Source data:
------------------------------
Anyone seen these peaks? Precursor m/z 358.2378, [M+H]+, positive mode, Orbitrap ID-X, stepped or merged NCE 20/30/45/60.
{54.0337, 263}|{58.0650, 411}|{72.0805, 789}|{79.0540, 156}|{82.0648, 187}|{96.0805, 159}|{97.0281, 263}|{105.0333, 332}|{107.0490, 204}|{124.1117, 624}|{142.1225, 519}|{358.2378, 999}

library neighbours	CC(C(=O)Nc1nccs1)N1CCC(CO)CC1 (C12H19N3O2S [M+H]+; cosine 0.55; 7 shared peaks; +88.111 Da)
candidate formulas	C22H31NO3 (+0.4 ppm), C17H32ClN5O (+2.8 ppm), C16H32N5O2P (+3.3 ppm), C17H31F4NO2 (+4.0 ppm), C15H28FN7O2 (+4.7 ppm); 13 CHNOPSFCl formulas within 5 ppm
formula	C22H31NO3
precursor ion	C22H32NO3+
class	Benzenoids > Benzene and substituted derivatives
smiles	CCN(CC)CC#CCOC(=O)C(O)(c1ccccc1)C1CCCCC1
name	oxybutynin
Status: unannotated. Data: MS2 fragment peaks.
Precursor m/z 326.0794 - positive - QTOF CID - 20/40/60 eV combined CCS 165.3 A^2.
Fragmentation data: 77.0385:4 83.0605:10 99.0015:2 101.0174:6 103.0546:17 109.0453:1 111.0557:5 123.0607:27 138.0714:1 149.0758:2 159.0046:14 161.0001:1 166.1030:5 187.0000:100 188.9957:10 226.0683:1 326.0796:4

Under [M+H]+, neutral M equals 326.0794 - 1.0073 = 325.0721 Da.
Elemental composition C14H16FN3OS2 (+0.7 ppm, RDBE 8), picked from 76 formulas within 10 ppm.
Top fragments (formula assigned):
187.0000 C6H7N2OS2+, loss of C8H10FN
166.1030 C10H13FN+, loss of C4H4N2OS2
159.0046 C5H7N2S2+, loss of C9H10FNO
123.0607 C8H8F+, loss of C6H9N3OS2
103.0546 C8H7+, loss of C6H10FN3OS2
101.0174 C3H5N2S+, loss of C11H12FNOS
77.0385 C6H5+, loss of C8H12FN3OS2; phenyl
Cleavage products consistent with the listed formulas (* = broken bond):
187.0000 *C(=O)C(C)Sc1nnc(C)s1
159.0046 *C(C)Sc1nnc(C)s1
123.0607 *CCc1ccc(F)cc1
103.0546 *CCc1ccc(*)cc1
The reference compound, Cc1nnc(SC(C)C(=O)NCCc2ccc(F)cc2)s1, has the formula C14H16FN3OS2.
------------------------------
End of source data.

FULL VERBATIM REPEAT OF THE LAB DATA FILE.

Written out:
Anyone seen these peaks? Precursor m/z 358.2378, [M+H]+, positive mode, Orbitrap ID-X, stepped or merged NCE 20/30/45/60.
{54.0337, 263}|{58.0650, 411}|{72.0805, 789}|{79.0540, 156}|{82.0648, 187}|{96.0805, 159}|{97.0281, 263}|{105.0333, 332}|{107.0490, 204}|{124.1117, 624}|{142.1225, 519}|{358.2378, 999}

library neighbours	CC(C(=O)Nc1nccs1)N1CCC(CO)CC1 (C12H19N3O2S [M+H]+; cosine 0.55; 7 shared peaks; +88.111 Da)
candidate formulas	C22H31NO3 (+0.4 ppm), C17H32ClN5O (+2.8 ppm), C16H32N5O2P (+3.3 ppm), C17H31F4NO2 (+4.0 ppm), C15H28FN7O2 (+4.7 ppm); 13 CHNOPSFCl formulas within 5 ppm
formula	C22H31NO3
precursor ion	C22H32NO3+
class	Benzenoids > Benzene and substituted derivatives
smiles	CCN(CC)CC#CCOC(=O)C(O)(c1ccccc1)C1CCCCC1
name	oxybutynin
Status: unannotated. Data: MS2 fragment peaks.
Precursor m/z 326.0794 - positive - QTOF CID - 20/40/60 eV combined CCS 165.3 A^2.
Fragmentation data: 77.0385:4 83.0605:10 99.0015:2 101.0174:6 103.0546:17 109.0453:1 111.0557:5 123.0607:27 138.0714:1 149.0758:2 159.0046:14 161.0001:1 166.1030:5 187.0000:100 188.9957:10 226.0683:1 326.0796:4

Under [M+H]+, neutral M equals 326.0794 - 1.0073 = 325.0721 Da.
Elemental composition C14H16FN3OS2 (+0.7 ppm, RDBE 8), picked from 76 formulas within 10 ppm.
Top fragments (formula assigned):
187.0000 C6H7N2OS2+, loss of C8H10FN
166.1030 C10H13FN+, loss of C4H4N2OS2
159.0046 C5H7N2S2+, loss of C9H10FNO
123.0607 C8H8F+, loss of C6H9N3OS2
103.0546 C8H7+, loss of C6H10FN3OS2
101.0174 C3H5N2S+, loss of C11H12FNOS
77.0385 C6H5+, loss of C8H12FN3OS2; phenyl
Cleavage products consistent with the listed formulas (* = broken bond):
187.0000 *C(=O)C(C)Sc1nnc(C)s1
159.0046 *C(C)Sc1nnc(C)s1
123.0607 *CCc1ccc(F)cc1
103.0546 *CCc1ccc(*)cc1
The reference compound, Cc1nnc(SC(C)C(=O)NCCc2ccc(F)cc2)s1, has the formula C14H16FN3OS2.